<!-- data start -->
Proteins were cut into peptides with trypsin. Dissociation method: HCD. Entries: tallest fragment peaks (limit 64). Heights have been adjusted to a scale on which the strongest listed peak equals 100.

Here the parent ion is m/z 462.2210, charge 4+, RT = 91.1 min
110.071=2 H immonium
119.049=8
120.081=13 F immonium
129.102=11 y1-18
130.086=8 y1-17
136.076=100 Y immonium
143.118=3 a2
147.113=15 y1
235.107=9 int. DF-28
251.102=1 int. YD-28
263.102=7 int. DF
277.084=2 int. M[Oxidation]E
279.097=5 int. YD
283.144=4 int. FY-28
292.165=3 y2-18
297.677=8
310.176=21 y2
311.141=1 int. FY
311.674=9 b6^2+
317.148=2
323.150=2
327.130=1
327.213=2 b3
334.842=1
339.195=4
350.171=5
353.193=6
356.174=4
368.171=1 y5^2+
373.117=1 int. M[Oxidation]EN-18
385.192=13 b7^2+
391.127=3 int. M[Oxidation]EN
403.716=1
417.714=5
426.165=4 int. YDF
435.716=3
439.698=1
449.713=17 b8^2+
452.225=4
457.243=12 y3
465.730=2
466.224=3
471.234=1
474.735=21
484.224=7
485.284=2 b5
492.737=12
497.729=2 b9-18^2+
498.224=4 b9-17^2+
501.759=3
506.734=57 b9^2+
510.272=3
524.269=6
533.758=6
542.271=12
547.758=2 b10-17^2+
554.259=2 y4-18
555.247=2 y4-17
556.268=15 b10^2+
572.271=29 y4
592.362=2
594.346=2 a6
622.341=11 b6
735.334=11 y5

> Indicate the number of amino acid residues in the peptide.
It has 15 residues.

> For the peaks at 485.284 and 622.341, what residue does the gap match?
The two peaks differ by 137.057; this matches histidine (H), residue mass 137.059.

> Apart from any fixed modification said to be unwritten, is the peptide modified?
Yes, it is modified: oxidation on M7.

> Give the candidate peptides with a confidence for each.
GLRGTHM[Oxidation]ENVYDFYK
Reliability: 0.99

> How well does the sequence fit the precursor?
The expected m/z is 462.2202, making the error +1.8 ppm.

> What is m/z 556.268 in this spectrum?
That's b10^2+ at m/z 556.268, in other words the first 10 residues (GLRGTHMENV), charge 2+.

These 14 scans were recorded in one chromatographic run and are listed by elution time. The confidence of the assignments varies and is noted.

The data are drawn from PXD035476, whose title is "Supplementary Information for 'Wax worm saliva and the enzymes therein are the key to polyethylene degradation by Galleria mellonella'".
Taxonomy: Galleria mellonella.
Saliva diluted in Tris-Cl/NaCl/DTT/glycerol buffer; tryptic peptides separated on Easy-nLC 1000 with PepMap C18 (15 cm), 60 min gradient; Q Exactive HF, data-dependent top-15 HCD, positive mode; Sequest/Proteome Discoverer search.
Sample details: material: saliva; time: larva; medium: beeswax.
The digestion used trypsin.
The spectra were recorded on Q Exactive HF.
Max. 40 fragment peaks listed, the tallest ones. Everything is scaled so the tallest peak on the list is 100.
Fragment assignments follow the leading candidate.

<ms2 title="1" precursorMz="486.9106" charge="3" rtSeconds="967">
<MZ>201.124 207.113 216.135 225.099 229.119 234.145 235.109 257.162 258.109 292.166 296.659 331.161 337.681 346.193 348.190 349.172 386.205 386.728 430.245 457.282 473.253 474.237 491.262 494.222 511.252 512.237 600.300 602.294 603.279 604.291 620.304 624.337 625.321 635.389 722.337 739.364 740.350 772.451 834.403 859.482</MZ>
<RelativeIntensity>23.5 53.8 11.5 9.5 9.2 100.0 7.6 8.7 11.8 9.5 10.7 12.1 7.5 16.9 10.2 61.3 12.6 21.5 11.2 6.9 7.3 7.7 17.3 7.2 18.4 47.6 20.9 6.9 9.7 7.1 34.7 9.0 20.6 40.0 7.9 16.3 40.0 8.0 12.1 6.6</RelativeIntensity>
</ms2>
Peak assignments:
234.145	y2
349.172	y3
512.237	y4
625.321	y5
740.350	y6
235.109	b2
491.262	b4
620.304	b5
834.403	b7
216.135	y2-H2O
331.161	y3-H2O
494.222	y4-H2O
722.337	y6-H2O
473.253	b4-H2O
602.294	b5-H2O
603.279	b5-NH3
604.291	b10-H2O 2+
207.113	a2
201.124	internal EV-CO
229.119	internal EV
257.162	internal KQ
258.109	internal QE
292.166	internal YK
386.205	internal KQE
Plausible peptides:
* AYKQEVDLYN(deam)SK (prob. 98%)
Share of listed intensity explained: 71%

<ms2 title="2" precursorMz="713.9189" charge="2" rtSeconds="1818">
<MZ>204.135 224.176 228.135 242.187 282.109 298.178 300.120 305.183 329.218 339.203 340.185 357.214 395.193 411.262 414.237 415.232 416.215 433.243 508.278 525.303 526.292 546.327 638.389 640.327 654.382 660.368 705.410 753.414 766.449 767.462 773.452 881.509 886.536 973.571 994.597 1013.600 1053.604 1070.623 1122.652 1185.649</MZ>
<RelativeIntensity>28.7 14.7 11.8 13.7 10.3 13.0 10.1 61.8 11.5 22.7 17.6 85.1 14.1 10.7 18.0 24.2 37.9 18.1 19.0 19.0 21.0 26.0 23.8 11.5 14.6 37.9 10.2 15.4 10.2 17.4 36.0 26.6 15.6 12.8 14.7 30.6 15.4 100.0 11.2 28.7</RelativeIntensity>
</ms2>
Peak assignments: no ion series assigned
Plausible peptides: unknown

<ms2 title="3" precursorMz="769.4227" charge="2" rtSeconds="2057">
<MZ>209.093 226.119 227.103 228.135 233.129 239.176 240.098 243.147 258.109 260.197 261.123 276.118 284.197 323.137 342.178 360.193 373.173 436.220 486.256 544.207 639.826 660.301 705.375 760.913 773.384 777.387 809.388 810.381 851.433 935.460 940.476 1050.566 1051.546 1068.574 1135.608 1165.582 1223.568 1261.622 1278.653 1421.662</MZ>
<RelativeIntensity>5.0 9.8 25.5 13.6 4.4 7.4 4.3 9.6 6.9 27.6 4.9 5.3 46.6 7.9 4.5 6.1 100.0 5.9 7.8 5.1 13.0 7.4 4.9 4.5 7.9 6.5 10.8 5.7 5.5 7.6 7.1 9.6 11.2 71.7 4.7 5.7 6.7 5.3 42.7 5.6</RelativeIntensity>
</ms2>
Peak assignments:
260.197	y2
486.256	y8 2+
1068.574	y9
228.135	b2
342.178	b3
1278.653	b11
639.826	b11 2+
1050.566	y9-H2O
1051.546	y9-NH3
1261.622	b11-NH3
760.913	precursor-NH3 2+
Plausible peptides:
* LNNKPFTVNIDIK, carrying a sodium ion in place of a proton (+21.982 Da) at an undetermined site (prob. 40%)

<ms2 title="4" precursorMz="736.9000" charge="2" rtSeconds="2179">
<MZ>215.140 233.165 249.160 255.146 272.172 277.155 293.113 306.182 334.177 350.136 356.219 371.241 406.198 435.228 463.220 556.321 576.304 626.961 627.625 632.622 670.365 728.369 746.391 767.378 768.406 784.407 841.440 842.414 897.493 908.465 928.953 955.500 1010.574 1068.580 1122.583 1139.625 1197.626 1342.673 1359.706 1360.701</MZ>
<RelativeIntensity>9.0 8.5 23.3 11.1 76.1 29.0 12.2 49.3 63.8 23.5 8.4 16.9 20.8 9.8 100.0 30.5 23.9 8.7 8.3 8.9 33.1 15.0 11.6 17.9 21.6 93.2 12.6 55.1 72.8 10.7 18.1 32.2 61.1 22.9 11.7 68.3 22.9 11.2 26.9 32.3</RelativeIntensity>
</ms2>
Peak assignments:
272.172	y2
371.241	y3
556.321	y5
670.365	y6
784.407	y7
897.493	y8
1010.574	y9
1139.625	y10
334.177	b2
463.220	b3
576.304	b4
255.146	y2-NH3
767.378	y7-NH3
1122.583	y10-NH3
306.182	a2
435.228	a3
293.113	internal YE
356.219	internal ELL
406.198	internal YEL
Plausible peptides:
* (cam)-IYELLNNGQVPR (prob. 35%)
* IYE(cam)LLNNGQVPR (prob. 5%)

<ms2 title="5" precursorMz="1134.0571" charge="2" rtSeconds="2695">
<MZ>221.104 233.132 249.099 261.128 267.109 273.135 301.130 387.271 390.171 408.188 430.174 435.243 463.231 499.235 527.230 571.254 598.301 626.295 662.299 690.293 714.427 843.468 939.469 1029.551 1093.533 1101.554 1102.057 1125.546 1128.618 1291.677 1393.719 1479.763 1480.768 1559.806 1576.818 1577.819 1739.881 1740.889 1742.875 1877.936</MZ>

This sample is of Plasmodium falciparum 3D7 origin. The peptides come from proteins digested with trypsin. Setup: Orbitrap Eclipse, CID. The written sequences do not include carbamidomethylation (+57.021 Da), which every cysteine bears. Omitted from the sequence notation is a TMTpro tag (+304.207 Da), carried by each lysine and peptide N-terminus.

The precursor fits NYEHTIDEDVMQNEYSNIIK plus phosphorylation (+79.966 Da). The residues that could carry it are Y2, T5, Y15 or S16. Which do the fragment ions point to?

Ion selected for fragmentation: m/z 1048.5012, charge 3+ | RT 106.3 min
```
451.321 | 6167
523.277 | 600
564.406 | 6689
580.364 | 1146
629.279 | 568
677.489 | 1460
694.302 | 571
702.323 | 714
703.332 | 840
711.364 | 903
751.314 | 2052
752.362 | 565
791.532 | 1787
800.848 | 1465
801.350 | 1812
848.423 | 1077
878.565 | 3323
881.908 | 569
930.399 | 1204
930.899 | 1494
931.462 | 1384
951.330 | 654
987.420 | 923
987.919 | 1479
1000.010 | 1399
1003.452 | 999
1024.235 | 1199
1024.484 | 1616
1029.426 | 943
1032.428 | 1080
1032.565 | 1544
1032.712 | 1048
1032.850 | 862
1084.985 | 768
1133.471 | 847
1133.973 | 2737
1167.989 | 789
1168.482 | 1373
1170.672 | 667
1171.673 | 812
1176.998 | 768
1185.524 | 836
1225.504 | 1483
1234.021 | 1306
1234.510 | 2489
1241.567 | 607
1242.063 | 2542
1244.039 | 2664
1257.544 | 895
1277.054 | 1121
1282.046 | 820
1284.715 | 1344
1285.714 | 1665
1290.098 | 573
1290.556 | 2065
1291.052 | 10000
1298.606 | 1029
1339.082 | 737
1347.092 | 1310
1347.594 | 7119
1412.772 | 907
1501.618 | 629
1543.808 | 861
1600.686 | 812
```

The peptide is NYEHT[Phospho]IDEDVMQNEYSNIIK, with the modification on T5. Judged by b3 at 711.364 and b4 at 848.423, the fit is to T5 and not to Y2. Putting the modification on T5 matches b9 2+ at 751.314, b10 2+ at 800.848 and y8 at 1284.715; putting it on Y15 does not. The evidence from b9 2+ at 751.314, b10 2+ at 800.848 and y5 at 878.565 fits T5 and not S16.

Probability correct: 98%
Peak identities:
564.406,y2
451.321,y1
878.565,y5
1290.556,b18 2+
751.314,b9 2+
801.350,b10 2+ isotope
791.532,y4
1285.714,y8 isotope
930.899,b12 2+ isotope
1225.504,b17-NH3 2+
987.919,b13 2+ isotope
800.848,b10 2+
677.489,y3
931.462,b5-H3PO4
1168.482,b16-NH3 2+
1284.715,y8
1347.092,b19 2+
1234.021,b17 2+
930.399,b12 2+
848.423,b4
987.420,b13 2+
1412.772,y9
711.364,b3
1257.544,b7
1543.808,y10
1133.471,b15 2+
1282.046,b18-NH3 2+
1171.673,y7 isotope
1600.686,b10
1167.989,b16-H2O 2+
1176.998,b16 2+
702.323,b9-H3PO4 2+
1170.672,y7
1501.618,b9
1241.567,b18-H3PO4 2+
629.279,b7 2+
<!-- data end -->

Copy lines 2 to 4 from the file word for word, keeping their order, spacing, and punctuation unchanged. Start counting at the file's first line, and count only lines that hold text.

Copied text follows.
Here the parent ion is m/z 462.2210, charge 4+, RT = 91.1 min
110.071=2 H immonium
119.049=8